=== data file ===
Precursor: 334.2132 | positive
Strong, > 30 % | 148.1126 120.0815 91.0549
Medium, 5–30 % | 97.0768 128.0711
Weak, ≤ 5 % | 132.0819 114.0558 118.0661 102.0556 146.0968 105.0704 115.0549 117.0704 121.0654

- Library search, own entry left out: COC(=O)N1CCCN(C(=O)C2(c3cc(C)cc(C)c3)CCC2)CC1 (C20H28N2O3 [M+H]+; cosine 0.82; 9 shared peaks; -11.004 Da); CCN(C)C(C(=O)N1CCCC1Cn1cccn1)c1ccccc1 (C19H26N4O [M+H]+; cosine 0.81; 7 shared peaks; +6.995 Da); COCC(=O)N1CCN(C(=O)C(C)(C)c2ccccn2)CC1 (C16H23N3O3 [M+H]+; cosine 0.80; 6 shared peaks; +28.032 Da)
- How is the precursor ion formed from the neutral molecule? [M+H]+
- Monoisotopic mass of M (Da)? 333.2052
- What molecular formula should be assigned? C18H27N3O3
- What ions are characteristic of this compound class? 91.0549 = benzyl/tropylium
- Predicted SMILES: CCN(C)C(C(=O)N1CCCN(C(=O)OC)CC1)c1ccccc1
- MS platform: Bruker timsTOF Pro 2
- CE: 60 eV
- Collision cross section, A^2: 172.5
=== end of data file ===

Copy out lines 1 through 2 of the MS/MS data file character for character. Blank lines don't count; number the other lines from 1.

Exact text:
Precursor: 334.2132 | positive
Strong, > 30 % | 148.1126 120.0815 91.0549